> From: "Upsdell, Louise" <LOUISE92@psy.soton.ac.uk>
> Date: Fri, 10 Mar 1995 14:10:16 GMT
> I'm torn between whether rape is a sex thing or not, simply for the
> following reasons: Going back to one of the previous lectures, we
> talked about concavities and convexities. Now, I don't want to sound
> completely graphic here, but in order for rape to occur, a man must
> penetrate the woman's body...invade it, in fact. Perhaps it is the power
> he exerts over the female which gives him a buzz, simply because he is
> in complete control.
Yes, some of it may have to do with the mechanics of male/female anatomy
and the dynamics of the sex act itself, but it's probably much more
complicated than that: You know from ethology that a lot of emotions and
motivations and action patterns (like aggression/attack and fear/escape)
have an overlap, behaviourally, neurally and subjectively too. Evolution
is opportunistic, and builds on parts it already has. So there is a
complicated interconnection among our emotions; that's partly why it's
so hard to sort them out pharmacologically. The stickleback fish can
easily be flipped from courtship to attack, for example.
But even apart from the dynamics of sex and the probable overlap among
ALL emotional behaviours (not just sex and aggression), there is the
fact that in social mammals, male domination of the social hierarchy
usually means control over all of the resources: food, territory, or
females. Anyone (male or female) that tried to challenge that
domination (e.g., by mating with someone else, or resisting mating)
would elicit aggression.
This is all distal, "primitive" stuff. But, according to sociobiology
and inclusive fitness considerations, since those were the conditions
prevailing in our EEA, it would be suprising if they did not continue to
make themselves felt proximally today.
> If all he was after was ejaculation, then surely he could find some
> other means of 'relieving' himself.
I realise I mentioned something along these lines myself, but on second
thought, it's simplistic to imagine that the distal forces that shaped
our sexuality could have been so lax about the proximal cues that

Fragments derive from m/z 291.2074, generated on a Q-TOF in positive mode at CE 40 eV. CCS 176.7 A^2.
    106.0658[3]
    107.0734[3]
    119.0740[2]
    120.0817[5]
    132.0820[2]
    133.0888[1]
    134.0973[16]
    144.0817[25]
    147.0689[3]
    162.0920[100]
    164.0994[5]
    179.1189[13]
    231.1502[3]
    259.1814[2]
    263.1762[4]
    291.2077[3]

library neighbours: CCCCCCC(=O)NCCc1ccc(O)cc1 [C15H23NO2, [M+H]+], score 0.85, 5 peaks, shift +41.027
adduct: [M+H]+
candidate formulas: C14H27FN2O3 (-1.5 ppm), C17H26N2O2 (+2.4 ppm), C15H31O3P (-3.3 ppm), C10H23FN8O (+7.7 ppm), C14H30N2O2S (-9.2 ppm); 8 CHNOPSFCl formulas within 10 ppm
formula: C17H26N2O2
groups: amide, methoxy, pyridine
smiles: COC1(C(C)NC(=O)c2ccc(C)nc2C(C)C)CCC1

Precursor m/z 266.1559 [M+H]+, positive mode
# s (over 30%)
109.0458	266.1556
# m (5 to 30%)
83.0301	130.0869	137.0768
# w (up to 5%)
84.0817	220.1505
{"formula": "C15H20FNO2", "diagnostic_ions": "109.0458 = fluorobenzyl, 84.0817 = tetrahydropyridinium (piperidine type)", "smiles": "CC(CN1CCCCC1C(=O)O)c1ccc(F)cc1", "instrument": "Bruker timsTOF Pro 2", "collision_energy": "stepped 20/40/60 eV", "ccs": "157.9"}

masturbation would have been enough to satisfy them (because of course
anyone genetically inclined to be satisfied with ejaculation alone
would quickly eliminate his genes from the next generation). The
proximal satisfaction from sex MUST be basically dyadic and not solo;
sex is not merely a means of ejaculation, and ejaculation alone will
not do. (In fact, my guess is that both humans and other animals would
work harder for the opportunity for dyadic sex, even if ejaculation was
thwarted, than for ejaculation without dyadic sex. This squares with
the proximal motivation, because in the EEA -- before contraception and
psychologists' experiments -- sex would invariably have led to
ejaculation and hence fertilisation and reproduction, whereas
ejaculation alone, always an option, would have been a ticket to
Probably there's not much point in trying to second-guess the motives of
the rapist. To a first approximation, what he gets is presumably what he
> This is where I get stuck, because I am confused as to whether in fact
> a rapist has a distal reason for raping, or not. If he does, then why
> do some rapists wear condoms (although I am aware that this goes back
> to the EEA when contraceptives were not around)? If he doesn't have a
> distal reason, then why do it at all?
Alas, this still does not grasp the distal/proximal distinction: The
proximal reason for sex is always erotic and/or romantic attraction and
sexual pleasure. The distal reason for that attraction and pleasure is
reproduction. Reproduction is not a proximal factor AT ALL (so it is
irrelevant whether or why rapists wear condoms). The only thing it
makes sense to ask is whether there was something in the EEA that gave
men more reproductive success if they used sexual coercion, and if so,
whether this is behind contemporary male sexual coerciveness.
> This is where I start to think
> that rape is a power thing, in which case, sex doesn't necessarily have
> to come into to it. Nevertheless, it does. Thus, after going around in
> circles, I think that a rapist is struggling to impose himself on others
> and dominate them, but can only really achieve this feat in his own
> mind by entering a woman's personal, intimate space. Sex is the means
> by which to gain power. So all in all, I agree with Stevan's comment
> that sex itself might be a power thing - rapists take it to the extreme.
I don't think sex is a power thing, just that power may be a part of it,
and a larger part for some than others. But now do look at some of the
actual evidence, as reported and discussed in the Thornhill & Thornhill
paper, because otherwise we are only trading intuitions about rape...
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